Someone recently decided to show me a POC of a new Denial of Service method using SYN/TCP he's figured out. I thought it was complete nonsense, but after explaining to him about SYN-SYN/ACK-RST, he left me speechless. He told me "what if the server you're using to trick into sending the SYN/ACK packets can't receive the RST packet?"
I have no idea. He claims that the server will continue trying to send SYN/ACK packets, and that the packetrate will continue to build up.
Is there any truth to this? Can anyone elaborate?
Apparently, the way it works is this:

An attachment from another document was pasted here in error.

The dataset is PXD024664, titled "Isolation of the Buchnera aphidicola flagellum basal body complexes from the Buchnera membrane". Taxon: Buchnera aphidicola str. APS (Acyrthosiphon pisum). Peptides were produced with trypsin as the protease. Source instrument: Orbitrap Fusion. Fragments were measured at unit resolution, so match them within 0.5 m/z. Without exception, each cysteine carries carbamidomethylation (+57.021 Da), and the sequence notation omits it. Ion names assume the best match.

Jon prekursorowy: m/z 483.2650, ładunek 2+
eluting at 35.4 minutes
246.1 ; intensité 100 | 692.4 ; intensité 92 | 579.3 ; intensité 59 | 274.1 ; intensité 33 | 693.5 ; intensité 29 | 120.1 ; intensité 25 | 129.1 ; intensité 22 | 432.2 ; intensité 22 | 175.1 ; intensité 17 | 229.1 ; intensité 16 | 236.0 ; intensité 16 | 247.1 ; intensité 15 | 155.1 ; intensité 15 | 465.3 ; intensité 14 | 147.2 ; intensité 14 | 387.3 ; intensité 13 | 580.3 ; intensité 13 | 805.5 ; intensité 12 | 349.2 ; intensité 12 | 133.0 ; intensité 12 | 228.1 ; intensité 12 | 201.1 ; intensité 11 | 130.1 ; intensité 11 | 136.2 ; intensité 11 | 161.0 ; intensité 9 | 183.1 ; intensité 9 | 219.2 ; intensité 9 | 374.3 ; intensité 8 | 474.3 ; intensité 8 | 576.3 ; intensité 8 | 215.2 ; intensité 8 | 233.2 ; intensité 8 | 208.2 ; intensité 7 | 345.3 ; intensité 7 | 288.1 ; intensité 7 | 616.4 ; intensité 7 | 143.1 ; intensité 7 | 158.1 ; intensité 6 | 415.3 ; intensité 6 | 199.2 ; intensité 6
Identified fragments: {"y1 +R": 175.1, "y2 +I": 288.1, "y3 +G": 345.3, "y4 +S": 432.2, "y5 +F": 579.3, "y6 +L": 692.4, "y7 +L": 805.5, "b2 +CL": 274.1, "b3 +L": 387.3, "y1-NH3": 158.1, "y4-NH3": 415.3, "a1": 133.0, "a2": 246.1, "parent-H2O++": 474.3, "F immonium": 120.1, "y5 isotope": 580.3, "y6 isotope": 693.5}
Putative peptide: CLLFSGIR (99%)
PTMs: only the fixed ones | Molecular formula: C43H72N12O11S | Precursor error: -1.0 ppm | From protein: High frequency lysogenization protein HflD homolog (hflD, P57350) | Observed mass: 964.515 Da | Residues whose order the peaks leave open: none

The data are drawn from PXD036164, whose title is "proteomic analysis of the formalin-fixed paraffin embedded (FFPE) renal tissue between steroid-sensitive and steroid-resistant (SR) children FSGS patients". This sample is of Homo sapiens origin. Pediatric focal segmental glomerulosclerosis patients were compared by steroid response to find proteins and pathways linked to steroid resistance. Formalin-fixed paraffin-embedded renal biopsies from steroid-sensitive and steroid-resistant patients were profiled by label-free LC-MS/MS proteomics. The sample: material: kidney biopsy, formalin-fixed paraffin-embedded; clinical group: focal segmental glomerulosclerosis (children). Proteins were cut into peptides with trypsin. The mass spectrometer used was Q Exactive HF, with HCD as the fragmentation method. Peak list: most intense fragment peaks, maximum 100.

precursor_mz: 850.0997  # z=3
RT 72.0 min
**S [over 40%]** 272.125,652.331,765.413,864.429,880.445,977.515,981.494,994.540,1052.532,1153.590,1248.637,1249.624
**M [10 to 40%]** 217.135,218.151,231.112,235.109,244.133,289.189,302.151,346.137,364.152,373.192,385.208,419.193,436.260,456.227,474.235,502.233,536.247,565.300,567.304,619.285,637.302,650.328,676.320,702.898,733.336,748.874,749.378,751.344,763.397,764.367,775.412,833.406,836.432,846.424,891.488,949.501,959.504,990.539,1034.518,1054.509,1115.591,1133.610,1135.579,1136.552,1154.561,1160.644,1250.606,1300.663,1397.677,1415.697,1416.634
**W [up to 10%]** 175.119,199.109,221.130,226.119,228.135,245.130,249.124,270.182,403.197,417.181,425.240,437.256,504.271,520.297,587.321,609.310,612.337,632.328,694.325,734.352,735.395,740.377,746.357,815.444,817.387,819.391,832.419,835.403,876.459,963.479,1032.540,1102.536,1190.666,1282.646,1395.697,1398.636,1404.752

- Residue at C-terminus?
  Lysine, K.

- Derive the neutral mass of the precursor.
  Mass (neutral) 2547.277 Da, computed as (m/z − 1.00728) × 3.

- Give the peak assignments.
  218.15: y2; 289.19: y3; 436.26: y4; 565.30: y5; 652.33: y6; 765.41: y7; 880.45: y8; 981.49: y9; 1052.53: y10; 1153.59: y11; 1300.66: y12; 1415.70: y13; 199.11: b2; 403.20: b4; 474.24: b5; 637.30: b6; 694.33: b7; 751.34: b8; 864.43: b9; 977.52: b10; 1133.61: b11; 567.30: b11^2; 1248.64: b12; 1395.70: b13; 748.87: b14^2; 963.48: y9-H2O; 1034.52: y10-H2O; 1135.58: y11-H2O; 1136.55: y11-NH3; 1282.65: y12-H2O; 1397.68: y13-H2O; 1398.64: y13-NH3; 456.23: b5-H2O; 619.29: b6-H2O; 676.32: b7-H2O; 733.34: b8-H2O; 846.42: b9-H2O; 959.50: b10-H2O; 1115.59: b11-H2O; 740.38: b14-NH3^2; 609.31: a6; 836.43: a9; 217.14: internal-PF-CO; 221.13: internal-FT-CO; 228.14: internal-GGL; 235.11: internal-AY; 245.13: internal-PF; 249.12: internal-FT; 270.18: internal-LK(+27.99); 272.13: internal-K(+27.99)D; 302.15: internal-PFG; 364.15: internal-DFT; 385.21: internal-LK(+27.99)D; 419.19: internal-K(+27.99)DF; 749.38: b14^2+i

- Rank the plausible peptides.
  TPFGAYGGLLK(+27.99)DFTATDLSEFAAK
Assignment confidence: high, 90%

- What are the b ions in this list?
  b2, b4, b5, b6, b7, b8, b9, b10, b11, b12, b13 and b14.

He spoofs the IP of the SYN packet to the target's IP.
He then sends the SYN packet to a handful of random servers
They all reply with their SYN/ACK packet to the target IP, of course
The target responds with RST, as we know
BUT somehow he keeps the target from sending the RST or keeps the random servers from processing it
With this, apparently the servers will continue trying to send the SYN/ACK packets, thus producing a somewhat of a "snowball" effect.